The Detroit Techno Foundation, 1xRUN and Paxahau, the producers of Movement Electronic Music Festival, have teamed up with Patricia Lay-Dorsey, better known as Grandma Techno, to publish a commemorative book showcasing Grandma Techno’s photos captured at Movement Detroit 2007-2018. These photos show her view of the acclaimed annual electronic music festival held in Detroit’s Hart Plaza over Memorial Day Weekend.
“They Call Me Grandma Techno” is a 144-page hardcover book that is available as a limited edition via this campaign. This book will be printed in Dexter Michigan and is 100% Made in the USA.
With your support we can share the inside story of the festival through Grandma Techno's eyes. 100% of our $16,500 goal will go directly to the cost of publishing the book.
This project is a true collaboration with so many people contributing, from the entire team at the Detroit Techno Foundation, Paxahau and 1xRUN working on the publishing and promotions, along with Haley Suzanne Stone who designed the book and official Grandma Techno merchandise, Emily Swank of Fannypack Films who created the brief documentary "Grandma Techno" that is offered as one of our Kickstarter rewards, and Jeff Tabb who created our Kickstarter video. Detroit Free Press Pop Music Critic Brian McCollum's conversation with Grandma Techno provides text for the book, and Jason Clark of Paxahau writes an introduction to the Movement festival and Grandma Techno's place in its history.
But these photos would have remained unseen in Patricia Lay-Dorsey's archives had it not been for 1xRUN Co-founder and CEO Jesse Cory who came up with the idea for this book and has spearheaded every stage of its being published. With the help of Project Coordinator Paige Lustig and the entire Paxahau team, Jesse is preparing to launch "They Call Me Grandma Techno" with book & merchandise sales and signings by Grandma Techno at Movement Detroit on May 25-27, 2019!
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From Patricia Lay-Dorsey…
They call me Grandma Techno and take thousands of selfies of us together. They give me hugs, kisses and kandi, the beaded bracelets they make themselves. They clear a path so my mobility scooter and I can get up to the front of jam-packed stages, parting the crowds like the Red Sea. They help lift me out of my seat so I can stand to dance - while holding tight to my scooter handle or the barricade - and boogie down beside me, grinning from ear-to-ear. Over and over I hear, “It makes me so happy to see you here year after year…I love you, Grandma Techno!”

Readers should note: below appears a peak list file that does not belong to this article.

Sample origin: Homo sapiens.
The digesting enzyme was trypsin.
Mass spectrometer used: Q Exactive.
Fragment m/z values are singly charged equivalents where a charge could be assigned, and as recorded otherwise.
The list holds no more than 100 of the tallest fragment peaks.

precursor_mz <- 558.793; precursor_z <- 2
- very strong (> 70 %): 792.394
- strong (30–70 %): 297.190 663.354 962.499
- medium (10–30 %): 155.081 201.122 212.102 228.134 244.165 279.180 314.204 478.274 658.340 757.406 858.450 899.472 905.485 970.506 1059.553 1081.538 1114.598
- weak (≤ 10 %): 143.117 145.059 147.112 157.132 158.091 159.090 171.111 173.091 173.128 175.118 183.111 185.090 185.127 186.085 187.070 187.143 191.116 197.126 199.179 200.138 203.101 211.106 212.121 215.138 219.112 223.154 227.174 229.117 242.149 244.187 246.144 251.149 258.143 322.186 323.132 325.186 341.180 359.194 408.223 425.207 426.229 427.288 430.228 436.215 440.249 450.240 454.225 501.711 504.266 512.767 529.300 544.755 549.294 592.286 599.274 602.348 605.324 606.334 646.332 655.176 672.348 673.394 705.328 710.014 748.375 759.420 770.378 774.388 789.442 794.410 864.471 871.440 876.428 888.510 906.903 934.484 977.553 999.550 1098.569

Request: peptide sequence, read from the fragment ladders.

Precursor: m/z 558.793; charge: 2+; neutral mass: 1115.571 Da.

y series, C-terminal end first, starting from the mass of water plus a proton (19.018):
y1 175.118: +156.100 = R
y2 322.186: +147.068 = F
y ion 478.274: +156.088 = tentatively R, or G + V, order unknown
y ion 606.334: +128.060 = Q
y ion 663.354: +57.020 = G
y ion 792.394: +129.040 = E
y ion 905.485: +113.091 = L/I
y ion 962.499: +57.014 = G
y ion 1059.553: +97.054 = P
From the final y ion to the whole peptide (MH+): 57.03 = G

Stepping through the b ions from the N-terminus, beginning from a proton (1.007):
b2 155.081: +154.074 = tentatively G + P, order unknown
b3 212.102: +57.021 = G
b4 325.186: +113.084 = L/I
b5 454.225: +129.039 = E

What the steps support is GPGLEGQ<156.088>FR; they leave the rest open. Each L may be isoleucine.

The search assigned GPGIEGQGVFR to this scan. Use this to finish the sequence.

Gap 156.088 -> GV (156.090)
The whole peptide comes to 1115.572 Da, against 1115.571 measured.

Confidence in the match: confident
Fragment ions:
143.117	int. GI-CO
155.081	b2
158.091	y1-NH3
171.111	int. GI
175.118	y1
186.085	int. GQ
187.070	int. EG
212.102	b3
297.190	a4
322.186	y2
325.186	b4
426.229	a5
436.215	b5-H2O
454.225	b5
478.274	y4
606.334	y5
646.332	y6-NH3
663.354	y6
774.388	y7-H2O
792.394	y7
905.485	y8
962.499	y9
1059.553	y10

But I am more than Grandma Techno: I am a passionate photographer who loves nothing better than taking photos from inside the action. What you will see in this book is a selection of photos I have taken every Memorial Day weekend from 2007-2018 at our annual Movement Detroit electronic music festival on Hart Plaza in downtown Detroit. If you already love electronic music, I hope you hear the 'thump thump' of the beat and feel the high energy of the scene as you turn these pages. If you are new to this music or have even been turned off by it in the past, I hope you catch a taste of the love and bliss that permeate this world and make us feel we are One.
Now I invite you to become part of our community by preordering my book “They Call Me Grandma Techno” and supporting our Kickstarter campaign with any pledge amount, large or small.
Who knows? Maybe you’ll decide to join us here in Detroit on May 25-27, 2019. If so, be sure to find Grandma Techno to get a hug and a selfie!
love, Grandma Techno
PATRICIA LAY-DORSEY BIO
Patricia Lay-Dorsey, a.k.a. Grandma Techno, is a Detroit-based photographer who brings a masters degree in social work and four decades as a visual artist to her photo projects that tell the stories of people’s lives as seen from the inside. She is best known for Falling Into Place, a self-portrait photo book published in 2013 that shows her day-to-day life with a disability.
Patricia received the Photolucida Critical Mass 2015 Rauschenberg Residency Award and joined ten global multidisciplinary artists on Captiva Island, FL for six weeks in 2017. She was named the Michigan representative by Time.com in their August 2015 feature, “Instagram Photographers To Follow In All 50 States.” In addition to having her work exhibited at a photo festival in China, Patricia has had nine solo exhibitions across the U.S., including “They Call Me Grandma Techno” at The Heidelberg Project’s Exposure Gallery in Detroit in 2015 and “Grandma Techno Checks In” at the Photoville festival in Brooklyn, NY in 2018. Photo essays of her work have been featured by The New York Times Lens Blog, Huffington Post, Slate Magazine, Feature Shoot, BBC News, Vogue Italia and Newsweek Japan.
Articles about Grandma Techno have appeared in Music Fest News, EST300.com, THUMP/VICE, insomniac.com, Metro Times, WDM Sauce, Electronic Groove, The South End of Wayne State University, everfest.com, and Synthtopia, among others. Detroit videographer Clarence Johnson’s 18-min. documentary film, “They Call Me Grandma Techno,” has been viewed on YouTube 4.8K times in the past year and was shown with a live interview of Grandma Techno and the director in 2015 at the Electric Roots Micro Music Film Festival in Detroit. Colorado filmmaker Emily Swank's 5-7 min. video of Grandma Techno at Movement Detroit 2017 is being premiered as a Kickstarter reward for co-sponsors here in 2019.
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